One question I get a lot is how we can figure out what’s going on with an animal when they can’t talk to us. I often compare our diagnostic challenges to those of a pediatrician. The pet’s owner (or child’s parent) knows something is wrong, but doesn’t know what. It’s our job to piece together all the clues from multiple sources to come to some type of differential diagnosis list from which to pursue the case.
Very early in my career I came to the conclusion that 70% of a diagnosis comes from the history and the physical exam. When I first approach a case my first mission is to try to figure out what the client has seen that makes them think the pet is not normal. Things like duration, whether the condition is getting better or worse, and what other conditions the owner has seen during the same time frame all help to us to try to determine which problems are causes and which are effects.
Many times when I first enter an exam room I end up asking the client the very same questions my technician has already asked. That may seem tedious and monotonous and a bit disorganized, but there’s actually a reason for it. Many times – sometimes I feel it’s most times – the client will give me a somewhat different answer than they told the technician. Sometimes, I’ll get two different answers to the same question from two members of the family in the room – say, a husband and wife.
When discrepancies like this occur it actually helps me to narrow down my questions to specific areas that I’m zeroing in on. By asking specific, non-leading questions I can usually start to get an idea of the overall condition of the pet. For instance, if we see a dog that is vomiting but has no diarrhea, it’s a very different list of differentials than it would be if the pet had vomiting and diarrhea together. And if that’s the case, then I have to craft my questions very specifically to try to determine whether the problem seems to be generated in the stomach, small intestine, large intestine, or in more than one place. And only through thorough questioning can I determine whether I think the diarrhea and vomiting are related.
For instance, let’s say a 5 year old spayed female Maltese comes in for vomiting of three days duration, with an acute onset. Let’s also say that the dog has diarrhea on presentation. My technician might get from the owner that the pet has vomiting and diarrhea. However, through thorough questioning I might find out the pet has a chronic on-again, off-again diarrhea which it has had for years. If that’s the case then I definitely want to know whether the pet also had any vomiting during that time frame, and if she did what the frequency and durations were. This is very important because if the pet has on/off loose stools but never had any vomiting, then this current episode of vomiting might be completely unassociated with the diarrhea. As stated earlier, that presents an entirely different set of differential diagnoses than if we see vomiting and diarrhea together.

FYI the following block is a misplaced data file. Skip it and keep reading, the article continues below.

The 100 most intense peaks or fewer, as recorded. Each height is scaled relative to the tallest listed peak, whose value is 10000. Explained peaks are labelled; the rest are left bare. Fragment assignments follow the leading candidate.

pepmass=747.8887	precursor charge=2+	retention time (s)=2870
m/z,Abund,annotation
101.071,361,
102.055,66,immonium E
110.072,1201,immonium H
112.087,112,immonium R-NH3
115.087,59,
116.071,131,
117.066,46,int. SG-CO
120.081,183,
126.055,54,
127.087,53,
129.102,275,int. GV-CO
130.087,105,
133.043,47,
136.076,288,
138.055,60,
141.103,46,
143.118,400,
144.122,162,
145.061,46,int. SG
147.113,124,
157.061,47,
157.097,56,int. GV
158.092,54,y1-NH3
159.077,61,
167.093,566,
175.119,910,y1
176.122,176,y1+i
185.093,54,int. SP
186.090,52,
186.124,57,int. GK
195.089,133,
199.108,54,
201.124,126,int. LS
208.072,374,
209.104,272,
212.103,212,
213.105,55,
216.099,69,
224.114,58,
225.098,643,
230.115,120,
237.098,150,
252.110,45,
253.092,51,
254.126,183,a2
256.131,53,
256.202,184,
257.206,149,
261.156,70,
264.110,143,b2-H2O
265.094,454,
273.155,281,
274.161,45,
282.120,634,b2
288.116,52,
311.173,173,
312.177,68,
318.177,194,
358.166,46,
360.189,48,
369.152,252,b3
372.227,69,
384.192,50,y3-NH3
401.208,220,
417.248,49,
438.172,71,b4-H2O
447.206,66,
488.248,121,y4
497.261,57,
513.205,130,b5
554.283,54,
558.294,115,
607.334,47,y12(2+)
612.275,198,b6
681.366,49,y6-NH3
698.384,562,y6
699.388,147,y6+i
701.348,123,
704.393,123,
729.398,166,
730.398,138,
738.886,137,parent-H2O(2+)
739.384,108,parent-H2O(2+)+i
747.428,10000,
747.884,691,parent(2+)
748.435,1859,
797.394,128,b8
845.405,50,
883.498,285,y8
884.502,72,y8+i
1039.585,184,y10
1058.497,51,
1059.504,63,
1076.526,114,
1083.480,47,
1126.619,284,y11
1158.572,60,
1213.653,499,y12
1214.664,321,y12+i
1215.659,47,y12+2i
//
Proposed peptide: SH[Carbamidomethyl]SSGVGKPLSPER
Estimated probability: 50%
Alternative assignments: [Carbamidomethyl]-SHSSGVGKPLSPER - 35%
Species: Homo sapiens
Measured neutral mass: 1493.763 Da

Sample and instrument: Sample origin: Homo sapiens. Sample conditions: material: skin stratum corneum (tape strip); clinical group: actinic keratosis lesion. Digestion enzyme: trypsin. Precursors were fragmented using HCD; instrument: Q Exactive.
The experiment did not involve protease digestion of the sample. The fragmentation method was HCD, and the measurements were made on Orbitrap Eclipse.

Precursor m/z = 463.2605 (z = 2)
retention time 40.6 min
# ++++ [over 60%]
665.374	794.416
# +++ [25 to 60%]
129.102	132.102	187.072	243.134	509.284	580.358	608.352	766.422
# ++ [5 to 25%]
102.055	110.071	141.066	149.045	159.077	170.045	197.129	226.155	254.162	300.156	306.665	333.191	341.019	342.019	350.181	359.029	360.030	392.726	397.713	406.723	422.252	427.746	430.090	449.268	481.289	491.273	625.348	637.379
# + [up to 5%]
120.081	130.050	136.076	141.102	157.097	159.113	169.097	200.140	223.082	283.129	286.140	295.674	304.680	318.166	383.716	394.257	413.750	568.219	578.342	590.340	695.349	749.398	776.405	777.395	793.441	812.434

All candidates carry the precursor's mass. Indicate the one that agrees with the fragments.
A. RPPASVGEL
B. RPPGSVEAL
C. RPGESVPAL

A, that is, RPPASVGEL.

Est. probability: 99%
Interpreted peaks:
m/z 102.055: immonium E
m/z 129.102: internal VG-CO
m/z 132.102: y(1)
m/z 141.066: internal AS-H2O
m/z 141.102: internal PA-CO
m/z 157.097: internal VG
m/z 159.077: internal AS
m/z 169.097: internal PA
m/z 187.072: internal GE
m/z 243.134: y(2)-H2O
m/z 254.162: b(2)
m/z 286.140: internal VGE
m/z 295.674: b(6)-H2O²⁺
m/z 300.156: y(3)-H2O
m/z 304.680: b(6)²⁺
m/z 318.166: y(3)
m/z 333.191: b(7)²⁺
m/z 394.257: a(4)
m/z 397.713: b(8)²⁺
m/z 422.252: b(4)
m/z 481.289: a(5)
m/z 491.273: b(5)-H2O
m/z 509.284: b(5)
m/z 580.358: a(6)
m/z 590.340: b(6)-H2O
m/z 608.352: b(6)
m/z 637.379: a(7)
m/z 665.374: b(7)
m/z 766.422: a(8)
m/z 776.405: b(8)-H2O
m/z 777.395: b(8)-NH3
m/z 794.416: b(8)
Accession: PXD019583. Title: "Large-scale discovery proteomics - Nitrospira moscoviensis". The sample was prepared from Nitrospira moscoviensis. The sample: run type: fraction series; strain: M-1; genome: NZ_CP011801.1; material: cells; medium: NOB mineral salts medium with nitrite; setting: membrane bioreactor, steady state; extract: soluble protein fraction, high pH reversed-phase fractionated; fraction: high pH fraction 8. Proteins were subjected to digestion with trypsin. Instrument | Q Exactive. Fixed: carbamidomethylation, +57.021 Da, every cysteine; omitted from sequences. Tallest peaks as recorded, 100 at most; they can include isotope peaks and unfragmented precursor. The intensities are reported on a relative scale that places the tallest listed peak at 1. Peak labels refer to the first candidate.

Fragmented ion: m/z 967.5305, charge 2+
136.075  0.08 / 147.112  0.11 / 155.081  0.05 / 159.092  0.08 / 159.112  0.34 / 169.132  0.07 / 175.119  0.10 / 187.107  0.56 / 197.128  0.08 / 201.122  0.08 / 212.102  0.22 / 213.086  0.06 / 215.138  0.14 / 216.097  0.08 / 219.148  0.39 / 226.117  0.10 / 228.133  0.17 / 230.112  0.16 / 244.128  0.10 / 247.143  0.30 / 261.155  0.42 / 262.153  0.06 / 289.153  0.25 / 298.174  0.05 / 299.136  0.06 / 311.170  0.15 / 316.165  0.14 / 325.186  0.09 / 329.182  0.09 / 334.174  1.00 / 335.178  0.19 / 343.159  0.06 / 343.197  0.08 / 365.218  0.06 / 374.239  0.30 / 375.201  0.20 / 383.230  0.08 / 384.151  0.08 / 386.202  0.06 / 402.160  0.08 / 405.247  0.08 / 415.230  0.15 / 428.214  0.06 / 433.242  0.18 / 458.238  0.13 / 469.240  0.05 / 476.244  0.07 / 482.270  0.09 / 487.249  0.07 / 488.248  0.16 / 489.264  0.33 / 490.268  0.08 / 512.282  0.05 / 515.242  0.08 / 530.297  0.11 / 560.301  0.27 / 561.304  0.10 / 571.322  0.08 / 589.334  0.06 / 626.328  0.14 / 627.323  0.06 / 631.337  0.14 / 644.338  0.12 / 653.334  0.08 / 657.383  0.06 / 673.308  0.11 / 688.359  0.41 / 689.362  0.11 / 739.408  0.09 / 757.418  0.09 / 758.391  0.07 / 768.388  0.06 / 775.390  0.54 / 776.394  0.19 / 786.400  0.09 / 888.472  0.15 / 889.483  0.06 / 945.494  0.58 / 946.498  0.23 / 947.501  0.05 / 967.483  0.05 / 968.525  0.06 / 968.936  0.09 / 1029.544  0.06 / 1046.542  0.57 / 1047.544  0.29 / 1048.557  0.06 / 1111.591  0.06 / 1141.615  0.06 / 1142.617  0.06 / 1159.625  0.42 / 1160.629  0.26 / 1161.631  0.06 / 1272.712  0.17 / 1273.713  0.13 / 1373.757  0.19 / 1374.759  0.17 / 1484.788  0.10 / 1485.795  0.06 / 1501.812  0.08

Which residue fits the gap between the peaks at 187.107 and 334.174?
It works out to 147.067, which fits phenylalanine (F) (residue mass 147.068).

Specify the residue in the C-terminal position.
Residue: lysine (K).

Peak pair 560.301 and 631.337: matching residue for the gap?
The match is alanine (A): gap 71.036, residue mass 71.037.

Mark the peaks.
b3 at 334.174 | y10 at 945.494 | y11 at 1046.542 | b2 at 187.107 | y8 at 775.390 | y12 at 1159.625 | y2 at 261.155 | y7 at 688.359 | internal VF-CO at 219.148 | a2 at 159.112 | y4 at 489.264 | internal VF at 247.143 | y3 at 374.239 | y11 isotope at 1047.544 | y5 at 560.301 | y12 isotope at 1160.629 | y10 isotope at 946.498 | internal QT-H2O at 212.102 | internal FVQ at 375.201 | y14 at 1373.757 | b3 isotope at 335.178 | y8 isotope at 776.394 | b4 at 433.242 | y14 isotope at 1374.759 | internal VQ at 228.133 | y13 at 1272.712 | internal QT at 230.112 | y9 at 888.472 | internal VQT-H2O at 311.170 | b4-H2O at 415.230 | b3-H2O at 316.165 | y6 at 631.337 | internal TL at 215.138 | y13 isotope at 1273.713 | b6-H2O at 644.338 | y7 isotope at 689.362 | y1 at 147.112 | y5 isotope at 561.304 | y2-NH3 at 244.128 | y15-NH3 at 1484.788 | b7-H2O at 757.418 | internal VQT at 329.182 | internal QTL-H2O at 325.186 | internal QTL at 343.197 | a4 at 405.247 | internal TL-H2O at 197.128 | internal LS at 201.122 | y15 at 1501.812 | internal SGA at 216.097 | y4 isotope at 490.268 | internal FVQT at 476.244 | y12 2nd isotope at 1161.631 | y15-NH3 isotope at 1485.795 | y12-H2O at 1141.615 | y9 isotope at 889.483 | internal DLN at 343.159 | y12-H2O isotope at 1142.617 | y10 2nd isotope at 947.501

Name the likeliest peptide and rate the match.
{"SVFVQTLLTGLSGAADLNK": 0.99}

And just as the history is very important, so too is the physical exam (PE). And in some cases there is so little history, or conflicting stories, or just otherwise absence of information that the physical exam is just about all we have to go on. It’s because of this that I always try to do a thorough physical on all of my cases.
My general PE’s are almost always the same. First, the technician gets the pet’s weight and temperature and a brief overview of the history. Once I get in room, and after I’ve tightened up the history as outlined above I’ll then start my physical exam. I always start my PE’s from the pet’s rear and work toward the head. The reasons for this are several fold:
• First, by starting at the pet’s rear I have to point the pet away from me. This allows the owner to stay at the pet’s head and reassure the pet, helping to keep them calm.
• Second, I don’t ever want to go to the pet’s head until I think they are comfortable with me. For instance, looking in a dog’s eyes is a threatening motion. I have to do it, of course, as part of a thorough physical. However, if I can delay it until the end of the PE then that helps the pet relax.
• Third, my palpation of the abdomen and other structures is more easily accomplished, and thus much more informative, from behind the pet than from in front.
The History and PE are ultra important in getting to an accurate diagnosis. In our next blog post I’ll discuss exactly what I’m looking for during the PE.